The History of the Interpretation of the Apostle Paul


Dr. Peter M. Head [Web Page]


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The Interpretation of Paul in the Early Church


1. Earliest reception

            a) within Pauline churches in the NT era

            b) 2 Pet 3.14-16:

Therefore, beloved, while you are waiting for these things, strive to be found by him at peace, without spot or blemish; and regard the patience of our Lord as salvation. So also our beloved brother Paul wrote to you according to the wisdom given him, speaking of this as he does in all his letters. There are some things in them hard to understand, which the ignorant and unstable twist to their own destruction, as they do the other scriptures.

            c) 1 Clement (AD 96) [Clement of Rome]

ch5: But not to dwell upon ancient examples, let us come to the most recent spiritual heroes (lit.: ‘those who have been athletes’). Let us take the noble examples furnished in our own generation. Through envy and jealousy, the greatest and most righteous pillars [of the church] have been persecuted and put to death. Let us set before our eyes the illustrious apostles. Peter, through unrighteous envy, endured not one or two, but numerous labours; and when he had at length suffered martyrdom, departed to the place of glory due to him. Owing to envy, Paul also obtained the reward of patient endurance, after being seven times thrown into captivity, compelled to flee, and stoned. After preaching both in the east and west, he gained the illustrious reputation due to his faith, having taught righteousness to the whole world, and come to the extreme limit of the west, and suffered martyrdom under the prefects. Thus was he removed from the world, and went into the holy place, having proved himself a striking example of patience.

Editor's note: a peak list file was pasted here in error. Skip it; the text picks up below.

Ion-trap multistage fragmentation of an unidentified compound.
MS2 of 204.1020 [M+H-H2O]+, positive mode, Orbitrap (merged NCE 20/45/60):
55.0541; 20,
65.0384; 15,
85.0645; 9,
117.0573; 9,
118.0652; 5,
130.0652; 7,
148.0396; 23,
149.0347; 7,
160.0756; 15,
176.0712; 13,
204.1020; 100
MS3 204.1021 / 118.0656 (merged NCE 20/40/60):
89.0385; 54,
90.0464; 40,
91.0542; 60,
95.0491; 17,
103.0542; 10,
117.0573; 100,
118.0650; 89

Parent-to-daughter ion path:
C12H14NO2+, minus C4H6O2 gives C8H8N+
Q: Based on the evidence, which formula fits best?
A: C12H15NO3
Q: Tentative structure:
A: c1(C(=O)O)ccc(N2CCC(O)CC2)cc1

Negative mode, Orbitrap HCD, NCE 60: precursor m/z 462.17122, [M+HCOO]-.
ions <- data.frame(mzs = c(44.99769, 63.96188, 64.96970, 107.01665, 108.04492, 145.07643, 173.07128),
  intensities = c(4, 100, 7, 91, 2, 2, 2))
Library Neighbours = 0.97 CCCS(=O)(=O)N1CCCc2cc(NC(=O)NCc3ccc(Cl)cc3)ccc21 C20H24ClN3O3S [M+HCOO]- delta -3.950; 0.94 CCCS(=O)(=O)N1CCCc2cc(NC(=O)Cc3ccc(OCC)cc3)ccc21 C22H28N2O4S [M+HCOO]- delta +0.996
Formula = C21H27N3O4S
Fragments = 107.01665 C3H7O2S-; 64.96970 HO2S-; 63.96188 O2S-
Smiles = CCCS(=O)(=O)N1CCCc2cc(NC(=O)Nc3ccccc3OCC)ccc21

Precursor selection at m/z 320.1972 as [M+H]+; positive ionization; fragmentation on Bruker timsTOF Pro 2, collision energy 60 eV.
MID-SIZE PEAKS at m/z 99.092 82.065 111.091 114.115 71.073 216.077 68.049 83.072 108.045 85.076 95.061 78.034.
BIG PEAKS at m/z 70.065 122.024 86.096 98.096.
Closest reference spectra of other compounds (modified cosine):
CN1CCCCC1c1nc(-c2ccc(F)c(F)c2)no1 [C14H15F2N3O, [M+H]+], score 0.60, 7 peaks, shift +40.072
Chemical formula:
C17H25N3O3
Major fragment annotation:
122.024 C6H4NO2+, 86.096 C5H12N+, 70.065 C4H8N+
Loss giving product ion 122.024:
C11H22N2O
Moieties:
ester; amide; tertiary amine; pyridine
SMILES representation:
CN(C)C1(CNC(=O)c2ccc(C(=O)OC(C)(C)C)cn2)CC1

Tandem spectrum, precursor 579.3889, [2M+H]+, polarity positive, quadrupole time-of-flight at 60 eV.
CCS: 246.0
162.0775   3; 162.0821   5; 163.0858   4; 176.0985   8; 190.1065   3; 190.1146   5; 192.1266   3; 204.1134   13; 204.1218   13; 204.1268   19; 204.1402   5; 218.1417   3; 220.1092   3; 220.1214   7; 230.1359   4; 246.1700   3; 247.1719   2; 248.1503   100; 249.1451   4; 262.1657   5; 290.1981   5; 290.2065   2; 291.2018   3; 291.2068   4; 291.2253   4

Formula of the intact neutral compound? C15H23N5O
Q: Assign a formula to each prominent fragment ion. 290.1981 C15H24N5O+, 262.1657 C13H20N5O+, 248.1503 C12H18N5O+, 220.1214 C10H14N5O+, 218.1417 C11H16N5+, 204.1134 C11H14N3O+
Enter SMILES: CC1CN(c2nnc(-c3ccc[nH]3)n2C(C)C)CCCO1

Ch. 47: Take up the epistle of the blessed Apostle Paul. What did he write to you at the time when the Gospel first began to be preached? Truly, under the inspiration of the Spirit, he wrote to you concerning himself and Cephas, and Apollos, because even then parties had been formed among you.

Knew: Romans, 1 Cor, (2 Cor), Gal, Eph, Phil, (Col), 1 Tim, (2 Tim), Tit. 'Clement thus provides us with indications that the greater part, if not the whole, of the Pauline corpus was probably known to him and was present to his mind as he wrote in c. 95 AD.' (Hagner, p. 237)

            d) Ignatius of Antioch (c. 35 – 107)

Ephesians 12.2: Ye are initiated into the mysteries of the Gospel with Paul, the holy, the martyred, the deservedly most happy, at whose feet may I be found [JBL: ‘in whose footsteps I would fain be found treading’], when I shall attain to God; who in all his Epistles makes mention of you in Christ Jesus.